Transferring genes from one species to another is neither unnatural nor dangerous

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What if I don't *want* weird-arse genes transferred to my wheat crop, but my neighbour insists on polluting the neighbourhood with pollen containing his weird-arse genes he got from Monsanto - is that fair?

By Vince Whirlwind (not verified) on 13 Jun 2012 #permalink

Note to recent commenters. These are Chinese crops. Bt is a pesticide approved for organic production. All criticisms of this study are welcome but it would be most meaningful if you specifically critique the science in the study.Please read the study, or at least the abstract. If you dont agree with the methodology or the conclusions of the study that point to clear benefits of BT cotton to the sustainability of agricultural systems in these regions of china, why or why not?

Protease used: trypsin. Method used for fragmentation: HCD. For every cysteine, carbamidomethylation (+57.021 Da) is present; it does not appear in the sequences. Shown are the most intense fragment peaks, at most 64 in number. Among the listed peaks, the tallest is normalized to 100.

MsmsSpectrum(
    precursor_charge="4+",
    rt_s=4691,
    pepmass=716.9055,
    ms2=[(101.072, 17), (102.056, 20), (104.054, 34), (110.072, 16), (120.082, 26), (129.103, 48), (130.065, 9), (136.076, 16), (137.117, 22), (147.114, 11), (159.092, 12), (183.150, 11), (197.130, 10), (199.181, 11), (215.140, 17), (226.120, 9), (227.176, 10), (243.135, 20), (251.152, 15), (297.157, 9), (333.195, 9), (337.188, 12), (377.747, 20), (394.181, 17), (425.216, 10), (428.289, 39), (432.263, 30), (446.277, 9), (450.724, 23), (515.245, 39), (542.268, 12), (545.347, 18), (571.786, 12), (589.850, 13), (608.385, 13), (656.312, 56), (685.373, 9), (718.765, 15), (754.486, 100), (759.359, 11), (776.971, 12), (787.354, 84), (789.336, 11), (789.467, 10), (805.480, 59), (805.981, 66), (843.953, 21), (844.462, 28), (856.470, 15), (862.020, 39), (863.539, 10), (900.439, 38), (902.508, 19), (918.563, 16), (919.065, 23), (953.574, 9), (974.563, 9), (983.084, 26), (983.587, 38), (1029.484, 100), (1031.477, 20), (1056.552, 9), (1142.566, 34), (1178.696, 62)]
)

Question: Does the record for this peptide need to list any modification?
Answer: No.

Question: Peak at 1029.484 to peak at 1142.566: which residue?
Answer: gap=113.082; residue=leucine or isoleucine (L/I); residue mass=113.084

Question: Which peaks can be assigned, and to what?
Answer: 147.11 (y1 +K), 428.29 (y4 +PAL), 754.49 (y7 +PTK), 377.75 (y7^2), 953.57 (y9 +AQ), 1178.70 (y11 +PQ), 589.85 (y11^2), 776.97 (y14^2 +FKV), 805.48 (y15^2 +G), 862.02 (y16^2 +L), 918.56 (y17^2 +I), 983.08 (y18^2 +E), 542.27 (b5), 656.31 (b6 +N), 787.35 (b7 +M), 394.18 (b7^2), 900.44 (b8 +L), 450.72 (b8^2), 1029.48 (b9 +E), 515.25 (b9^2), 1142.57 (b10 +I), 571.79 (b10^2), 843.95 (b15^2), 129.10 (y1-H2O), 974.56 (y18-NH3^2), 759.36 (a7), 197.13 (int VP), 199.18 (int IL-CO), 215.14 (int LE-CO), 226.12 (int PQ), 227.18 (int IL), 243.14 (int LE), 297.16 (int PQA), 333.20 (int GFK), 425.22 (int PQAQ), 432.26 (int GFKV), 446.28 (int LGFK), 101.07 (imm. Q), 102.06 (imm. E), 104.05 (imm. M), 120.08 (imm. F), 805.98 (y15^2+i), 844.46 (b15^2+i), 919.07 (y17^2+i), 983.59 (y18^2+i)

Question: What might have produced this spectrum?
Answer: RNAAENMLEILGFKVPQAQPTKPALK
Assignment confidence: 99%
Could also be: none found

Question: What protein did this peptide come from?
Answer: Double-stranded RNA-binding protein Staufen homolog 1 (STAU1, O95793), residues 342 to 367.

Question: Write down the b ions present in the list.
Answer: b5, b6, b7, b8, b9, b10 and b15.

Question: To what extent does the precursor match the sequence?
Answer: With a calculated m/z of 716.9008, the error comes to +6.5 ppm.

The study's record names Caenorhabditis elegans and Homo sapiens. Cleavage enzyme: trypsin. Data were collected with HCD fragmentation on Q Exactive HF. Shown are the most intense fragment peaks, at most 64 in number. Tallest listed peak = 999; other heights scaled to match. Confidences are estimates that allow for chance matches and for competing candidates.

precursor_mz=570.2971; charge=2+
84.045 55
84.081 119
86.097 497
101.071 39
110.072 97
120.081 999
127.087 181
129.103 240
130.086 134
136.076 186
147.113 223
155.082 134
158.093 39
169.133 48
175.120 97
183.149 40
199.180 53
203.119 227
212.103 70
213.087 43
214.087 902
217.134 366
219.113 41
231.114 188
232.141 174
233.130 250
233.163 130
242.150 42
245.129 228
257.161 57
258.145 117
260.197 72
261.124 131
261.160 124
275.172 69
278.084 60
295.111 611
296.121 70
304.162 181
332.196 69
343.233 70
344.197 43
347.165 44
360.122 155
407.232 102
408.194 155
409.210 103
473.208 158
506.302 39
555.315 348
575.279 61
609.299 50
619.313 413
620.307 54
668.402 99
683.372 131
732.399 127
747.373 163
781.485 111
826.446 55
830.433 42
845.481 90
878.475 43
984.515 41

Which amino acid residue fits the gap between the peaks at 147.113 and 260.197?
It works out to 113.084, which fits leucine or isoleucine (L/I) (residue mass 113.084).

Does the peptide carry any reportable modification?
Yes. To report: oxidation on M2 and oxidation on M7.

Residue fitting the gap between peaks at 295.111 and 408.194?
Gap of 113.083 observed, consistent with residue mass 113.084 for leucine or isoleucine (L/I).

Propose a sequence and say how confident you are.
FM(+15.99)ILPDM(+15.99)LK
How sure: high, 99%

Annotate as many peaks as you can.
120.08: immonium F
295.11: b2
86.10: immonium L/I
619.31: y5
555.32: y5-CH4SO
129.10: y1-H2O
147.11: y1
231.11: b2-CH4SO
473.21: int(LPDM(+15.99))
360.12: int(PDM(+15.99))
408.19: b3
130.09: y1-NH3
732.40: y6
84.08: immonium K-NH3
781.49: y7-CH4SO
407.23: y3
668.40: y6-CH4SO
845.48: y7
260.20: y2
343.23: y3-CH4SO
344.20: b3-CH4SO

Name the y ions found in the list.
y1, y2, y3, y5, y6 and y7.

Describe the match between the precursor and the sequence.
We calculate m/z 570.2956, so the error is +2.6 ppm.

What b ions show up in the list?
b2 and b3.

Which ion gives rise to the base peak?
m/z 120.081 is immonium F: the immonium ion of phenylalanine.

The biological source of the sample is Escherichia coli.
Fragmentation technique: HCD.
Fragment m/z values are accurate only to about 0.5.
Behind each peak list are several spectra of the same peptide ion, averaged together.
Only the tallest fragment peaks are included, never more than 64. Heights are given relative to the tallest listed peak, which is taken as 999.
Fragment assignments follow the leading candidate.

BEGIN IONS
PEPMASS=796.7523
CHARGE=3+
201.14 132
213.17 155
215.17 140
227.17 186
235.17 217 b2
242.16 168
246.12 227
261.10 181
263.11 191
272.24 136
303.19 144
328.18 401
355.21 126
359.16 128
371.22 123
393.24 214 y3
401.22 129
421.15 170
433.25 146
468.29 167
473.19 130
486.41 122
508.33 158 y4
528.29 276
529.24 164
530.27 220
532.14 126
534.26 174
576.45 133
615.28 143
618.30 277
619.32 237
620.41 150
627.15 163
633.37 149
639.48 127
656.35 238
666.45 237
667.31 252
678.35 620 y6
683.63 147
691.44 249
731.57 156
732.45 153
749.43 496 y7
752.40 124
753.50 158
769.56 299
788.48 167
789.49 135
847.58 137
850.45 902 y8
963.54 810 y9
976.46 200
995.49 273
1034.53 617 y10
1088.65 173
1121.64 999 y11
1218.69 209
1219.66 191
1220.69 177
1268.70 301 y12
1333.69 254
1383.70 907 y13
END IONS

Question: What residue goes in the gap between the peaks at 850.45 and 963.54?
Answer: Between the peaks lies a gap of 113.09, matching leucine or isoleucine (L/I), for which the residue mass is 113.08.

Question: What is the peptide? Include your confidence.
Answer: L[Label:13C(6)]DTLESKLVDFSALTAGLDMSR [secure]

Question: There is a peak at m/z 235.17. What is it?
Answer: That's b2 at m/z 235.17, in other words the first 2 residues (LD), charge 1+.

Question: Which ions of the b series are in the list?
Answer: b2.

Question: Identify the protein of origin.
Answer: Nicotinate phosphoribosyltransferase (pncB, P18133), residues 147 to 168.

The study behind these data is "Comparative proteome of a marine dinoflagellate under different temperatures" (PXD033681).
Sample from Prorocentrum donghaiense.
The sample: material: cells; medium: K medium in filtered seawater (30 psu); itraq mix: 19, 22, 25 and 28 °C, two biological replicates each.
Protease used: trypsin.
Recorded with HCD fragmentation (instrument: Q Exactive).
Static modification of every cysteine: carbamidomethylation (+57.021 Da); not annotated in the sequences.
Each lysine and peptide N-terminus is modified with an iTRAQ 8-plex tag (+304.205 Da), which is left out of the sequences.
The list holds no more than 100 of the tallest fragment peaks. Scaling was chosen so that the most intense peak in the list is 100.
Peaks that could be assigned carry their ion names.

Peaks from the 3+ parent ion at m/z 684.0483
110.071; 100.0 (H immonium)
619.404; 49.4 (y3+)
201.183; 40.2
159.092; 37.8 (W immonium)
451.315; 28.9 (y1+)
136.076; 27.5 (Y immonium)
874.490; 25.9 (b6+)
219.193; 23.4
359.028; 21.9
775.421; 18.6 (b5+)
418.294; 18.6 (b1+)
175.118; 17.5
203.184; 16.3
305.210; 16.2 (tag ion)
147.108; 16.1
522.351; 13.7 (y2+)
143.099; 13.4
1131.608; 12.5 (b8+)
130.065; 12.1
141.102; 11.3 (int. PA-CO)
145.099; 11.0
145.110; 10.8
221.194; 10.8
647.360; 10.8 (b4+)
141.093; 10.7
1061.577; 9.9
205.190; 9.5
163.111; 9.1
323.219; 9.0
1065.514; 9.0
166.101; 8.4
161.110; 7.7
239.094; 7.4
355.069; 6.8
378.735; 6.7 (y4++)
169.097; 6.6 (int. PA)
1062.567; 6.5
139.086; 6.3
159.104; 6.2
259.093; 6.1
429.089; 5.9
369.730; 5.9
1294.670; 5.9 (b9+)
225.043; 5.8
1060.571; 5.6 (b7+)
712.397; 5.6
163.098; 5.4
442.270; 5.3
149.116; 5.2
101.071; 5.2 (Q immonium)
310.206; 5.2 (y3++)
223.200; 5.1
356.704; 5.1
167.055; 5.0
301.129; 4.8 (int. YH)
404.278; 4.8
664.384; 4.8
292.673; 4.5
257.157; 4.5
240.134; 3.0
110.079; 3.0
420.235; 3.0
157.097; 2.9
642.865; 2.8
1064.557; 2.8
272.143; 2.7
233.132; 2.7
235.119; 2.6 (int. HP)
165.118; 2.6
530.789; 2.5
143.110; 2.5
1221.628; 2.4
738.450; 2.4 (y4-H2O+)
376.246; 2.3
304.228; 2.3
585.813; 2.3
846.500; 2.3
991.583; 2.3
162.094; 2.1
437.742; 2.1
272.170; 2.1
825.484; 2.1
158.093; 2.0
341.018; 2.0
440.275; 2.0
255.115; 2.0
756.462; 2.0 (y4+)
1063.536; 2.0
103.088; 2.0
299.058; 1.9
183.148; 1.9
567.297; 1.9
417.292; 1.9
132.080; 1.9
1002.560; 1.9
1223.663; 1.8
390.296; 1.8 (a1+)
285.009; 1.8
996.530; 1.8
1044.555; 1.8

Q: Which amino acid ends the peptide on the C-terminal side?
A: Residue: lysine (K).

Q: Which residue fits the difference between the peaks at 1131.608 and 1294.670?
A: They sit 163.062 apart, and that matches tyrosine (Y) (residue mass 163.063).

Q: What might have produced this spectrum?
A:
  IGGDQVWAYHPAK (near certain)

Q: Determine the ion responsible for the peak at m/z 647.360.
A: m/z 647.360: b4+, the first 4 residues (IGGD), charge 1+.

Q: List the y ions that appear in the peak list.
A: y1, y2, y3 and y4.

To Vince:
Yes, its fair.

ok I read the article, I seem to have missed the part about chinese crops. The only point the author seems to make is that farmers (non scientists) by using selective breeding were able to improve corn.

Ergo then we the hapless unwashed should be unconcerned with biotech because it is natural and after all bacteria transfer dna via plasmids so why worry, be happy.

the link title is absurd.

The headline is a bit broad. Has this hypothesis been proven for every species on Earth?

Why not just say, "Chlorine is neither unnatural nor dangerous. Occurs in Organic Sea Salt!"


By Douglas Watts (not verified) on 18 Jun 2012 #permalink